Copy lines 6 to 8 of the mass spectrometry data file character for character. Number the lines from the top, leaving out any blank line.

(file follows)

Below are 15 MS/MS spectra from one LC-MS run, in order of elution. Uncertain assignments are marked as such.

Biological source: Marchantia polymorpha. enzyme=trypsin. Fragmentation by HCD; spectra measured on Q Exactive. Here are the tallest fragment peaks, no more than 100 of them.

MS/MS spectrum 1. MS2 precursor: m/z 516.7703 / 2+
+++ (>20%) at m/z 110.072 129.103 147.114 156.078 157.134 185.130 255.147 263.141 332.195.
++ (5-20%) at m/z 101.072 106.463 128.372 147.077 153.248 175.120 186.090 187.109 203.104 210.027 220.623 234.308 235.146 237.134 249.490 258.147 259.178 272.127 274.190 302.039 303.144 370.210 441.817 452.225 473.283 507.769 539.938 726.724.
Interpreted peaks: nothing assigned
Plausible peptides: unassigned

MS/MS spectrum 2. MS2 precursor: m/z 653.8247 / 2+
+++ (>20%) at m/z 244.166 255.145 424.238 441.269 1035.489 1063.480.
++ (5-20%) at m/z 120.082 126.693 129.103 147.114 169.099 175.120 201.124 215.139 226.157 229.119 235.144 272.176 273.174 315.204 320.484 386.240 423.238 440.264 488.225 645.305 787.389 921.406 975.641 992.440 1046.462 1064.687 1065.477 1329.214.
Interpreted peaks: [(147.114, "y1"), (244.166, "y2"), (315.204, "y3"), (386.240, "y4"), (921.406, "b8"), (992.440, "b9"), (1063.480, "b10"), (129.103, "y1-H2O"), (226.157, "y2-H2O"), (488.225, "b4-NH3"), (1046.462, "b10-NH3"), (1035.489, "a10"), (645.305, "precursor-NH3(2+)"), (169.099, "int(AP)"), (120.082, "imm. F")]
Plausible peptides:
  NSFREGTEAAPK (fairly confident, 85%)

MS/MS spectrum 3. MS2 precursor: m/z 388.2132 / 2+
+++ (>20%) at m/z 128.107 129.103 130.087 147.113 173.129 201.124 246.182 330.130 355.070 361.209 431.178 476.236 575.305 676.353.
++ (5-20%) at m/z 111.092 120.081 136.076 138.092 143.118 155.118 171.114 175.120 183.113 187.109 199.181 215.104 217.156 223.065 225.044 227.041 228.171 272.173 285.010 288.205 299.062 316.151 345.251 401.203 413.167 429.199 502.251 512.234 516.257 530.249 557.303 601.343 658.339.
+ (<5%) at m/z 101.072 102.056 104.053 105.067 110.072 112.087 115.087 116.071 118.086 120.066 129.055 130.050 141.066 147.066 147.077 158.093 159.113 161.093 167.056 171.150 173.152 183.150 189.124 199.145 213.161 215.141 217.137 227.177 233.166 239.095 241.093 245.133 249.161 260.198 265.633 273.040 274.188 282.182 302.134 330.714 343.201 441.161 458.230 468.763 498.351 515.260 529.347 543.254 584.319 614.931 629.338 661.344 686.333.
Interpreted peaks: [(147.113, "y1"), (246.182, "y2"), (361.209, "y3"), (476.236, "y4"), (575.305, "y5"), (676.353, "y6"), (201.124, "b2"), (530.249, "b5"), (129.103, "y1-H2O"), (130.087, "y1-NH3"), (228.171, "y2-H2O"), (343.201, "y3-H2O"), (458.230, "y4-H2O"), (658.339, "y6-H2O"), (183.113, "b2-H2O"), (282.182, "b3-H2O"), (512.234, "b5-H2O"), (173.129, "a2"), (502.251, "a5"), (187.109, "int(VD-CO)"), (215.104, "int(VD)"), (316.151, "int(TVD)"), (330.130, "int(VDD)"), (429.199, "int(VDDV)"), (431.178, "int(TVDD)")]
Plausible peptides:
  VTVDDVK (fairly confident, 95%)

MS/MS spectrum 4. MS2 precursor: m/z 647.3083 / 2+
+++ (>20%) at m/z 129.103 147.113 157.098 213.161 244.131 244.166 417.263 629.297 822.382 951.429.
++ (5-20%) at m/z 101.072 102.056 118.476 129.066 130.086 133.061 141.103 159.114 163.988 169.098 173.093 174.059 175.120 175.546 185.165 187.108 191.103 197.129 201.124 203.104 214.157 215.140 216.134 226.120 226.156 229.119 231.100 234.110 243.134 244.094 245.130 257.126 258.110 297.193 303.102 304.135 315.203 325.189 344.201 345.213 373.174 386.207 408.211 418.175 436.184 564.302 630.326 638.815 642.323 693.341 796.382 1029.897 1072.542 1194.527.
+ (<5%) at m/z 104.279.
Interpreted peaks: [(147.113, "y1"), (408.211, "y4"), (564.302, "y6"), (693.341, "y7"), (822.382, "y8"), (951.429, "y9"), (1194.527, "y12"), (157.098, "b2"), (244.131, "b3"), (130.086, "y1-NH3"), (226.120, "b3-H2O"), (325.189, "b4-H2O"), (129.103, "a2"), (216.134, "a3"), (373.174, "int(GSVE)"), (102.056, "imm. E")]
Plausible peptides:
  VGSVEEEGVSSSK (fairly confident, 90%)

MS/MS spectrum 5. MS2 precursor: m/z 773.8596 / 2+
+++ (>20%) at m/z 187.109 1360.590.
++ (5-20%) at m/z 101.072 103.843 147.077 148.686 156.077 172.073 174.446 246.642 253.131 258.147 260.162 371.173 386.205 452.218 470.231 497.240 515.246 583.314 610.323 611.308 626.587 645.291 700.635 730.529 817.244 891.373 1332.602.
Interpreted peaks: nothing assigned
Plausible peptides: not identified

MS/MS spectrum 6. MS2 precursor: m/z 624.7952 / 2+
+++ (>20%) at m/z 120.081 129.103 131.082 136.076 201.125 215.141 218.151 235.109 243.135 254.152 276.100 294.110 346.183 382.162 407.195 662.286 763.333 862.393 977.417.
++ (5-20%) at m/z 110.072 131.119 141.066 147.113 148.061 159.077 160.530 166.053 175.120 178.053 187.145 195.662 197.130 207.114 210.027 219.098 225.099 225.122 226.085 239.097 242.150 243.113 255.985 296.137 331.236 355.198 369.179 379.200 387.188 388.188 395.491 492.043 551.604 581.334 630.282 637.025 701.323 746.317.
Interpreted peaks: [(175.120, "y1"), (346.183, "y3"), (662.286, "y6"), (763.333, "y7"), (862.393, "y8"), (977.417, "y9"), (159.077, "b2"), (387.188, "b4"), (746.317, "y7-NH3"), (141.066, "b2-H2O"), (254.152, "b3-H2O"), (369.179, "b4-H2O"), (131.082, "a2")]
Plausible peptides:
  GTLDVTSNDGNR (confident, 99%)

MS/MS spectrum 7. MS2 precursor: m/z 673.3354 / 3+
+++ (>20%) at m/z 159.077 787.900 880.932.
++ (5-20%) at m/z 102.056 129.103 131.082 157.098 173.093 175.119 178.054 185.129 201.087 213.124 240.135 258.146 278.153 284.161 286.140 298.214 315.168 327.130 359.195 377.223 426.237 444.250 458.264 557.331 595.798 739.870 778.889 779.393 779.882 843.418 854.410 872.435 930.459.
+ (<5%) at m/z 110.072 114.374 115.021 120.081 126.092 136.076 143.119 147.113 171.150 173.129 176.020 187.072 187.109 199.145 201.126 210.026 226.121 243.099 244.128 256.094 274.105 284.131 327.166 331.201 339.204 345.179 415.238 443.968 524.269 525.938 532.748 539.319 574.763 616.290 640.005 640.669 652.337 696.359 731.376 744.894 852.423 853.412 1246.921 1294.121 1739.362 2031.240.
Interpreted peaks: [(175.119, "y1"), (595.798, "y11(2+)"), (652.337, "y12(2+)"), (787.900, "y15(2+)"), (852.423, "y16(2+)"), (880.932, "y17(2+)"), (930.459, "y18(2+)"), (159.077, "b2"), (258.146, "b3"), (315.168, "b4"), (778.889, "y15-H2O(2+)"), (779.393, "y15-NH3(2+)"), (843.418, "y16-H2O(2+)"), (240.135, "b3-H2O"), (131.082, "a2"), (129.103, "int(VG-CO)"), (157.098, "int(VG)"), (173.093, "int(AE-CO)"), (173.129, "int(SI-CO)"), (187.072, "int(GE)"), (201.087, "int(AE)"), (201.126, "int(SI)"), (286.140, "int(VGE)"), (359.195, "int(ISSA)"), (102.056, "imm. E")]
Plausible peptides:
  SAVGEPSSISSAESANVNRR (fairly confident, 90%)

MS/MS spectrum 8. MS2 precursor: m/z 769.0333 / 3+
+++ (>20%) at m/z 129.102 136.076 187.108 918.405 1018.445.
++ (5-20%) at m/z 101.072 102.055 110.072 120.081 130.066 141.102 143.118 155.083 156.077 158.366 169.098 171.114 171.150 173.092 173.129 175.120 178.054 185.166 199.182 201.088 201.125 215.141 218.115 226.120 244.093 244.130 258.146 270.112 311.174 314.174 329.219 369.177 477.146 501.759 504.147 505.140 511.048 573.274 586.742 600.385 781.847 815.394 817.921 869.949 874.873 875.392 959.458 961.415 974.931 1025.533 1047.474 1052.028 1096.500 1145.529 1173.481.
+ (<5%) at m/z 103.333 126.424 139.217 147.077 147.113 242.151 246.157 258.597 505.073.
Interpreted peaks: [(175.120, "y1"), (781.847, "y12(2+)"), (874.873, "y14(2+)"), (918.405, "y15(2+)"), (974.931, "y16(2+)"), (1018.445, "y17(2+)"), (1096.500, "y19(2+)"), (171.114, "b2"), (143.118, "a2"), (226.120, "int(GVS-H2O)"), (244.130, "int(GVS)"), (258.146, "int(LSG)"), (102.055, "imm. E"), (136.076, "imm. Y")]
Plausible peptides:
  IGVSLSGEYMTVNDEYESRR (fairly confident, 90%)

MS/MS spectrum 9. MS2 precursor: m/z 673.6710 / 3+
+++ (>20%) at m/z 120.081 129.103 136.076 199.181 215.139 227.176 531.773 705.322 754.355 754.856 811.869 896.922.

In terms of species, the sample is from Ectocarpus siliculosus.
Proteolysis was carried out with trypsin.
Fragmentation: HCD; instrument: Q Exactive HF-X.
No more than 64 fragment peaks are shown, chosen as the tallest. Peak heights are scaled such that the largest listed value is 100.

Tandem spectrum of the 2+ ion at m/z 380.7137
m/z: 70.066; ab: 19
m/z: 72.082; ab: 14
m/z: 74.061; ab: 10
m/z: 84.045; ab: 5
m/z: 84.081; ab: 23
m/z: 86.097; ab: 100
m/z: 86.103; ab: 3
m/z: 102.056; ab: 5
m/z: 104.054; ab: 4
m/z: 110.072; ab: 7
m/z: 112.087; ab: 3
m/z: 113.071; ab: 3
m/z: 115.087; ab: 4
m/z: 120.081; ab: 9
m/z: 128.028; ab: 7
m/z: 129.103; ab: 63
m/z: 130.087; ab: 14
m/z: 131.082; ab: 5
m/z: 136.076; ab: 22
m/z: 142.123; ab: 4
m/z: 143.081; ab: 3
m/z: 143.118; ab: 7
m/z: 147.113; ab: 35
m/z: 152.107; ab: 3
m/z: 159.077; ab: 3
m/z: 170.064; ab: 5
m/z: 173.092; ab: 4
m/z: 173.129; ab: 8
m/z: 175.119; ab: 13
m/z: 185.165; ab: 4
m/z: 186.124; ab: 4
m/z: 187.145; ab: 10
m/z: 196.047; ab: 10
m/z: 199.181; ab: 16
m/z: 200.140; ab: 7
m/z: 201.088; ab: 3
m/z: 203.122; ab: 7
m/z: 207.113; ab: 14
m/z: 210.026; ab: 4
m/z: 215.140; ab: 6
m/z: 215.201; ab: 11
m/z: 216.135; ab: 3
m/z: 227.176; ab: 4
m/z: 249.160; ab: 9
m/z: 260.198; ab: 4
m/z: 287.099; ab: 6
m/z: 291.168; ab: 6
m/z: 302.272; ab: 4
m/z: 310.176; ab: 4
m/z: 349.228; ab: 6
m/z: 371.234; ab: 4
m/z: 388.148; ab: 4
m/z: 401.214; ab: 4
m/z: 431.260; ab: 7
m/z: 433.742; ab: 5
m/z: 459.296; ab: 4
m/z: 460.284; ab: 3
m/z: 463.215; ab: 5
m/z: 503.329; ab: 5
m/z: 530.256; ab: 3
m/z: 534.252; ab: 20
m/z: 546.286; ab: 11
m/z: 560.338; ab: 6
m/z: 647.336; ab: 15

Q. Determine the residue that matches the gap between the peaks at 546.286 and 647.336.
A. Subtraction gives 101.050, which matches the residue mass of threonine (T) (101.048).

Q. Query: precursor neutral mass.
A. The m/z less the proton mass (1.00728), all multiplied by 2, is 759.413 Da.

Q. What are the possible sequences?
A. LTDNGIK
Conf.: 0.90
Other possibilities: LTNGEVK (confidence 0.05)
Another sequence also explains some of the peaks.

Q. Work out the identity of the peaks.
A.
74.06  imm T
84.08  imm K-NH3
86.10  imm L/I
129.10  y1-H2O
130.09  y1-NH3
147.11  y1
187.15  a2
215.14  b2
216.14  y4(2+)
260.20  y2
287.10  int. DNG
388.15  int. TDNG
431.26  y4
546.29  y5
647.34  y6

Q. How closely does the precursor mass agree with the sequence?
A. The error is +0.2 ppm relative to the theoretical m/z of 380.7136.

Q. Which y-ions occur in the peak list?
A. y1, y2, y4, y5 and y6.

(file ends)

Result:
Interpreted peaks: nothing assigned
Plausible peptides: unassigned

MS/MS spectrum 2. MS2 precursor: m/z 653.8247 / 2+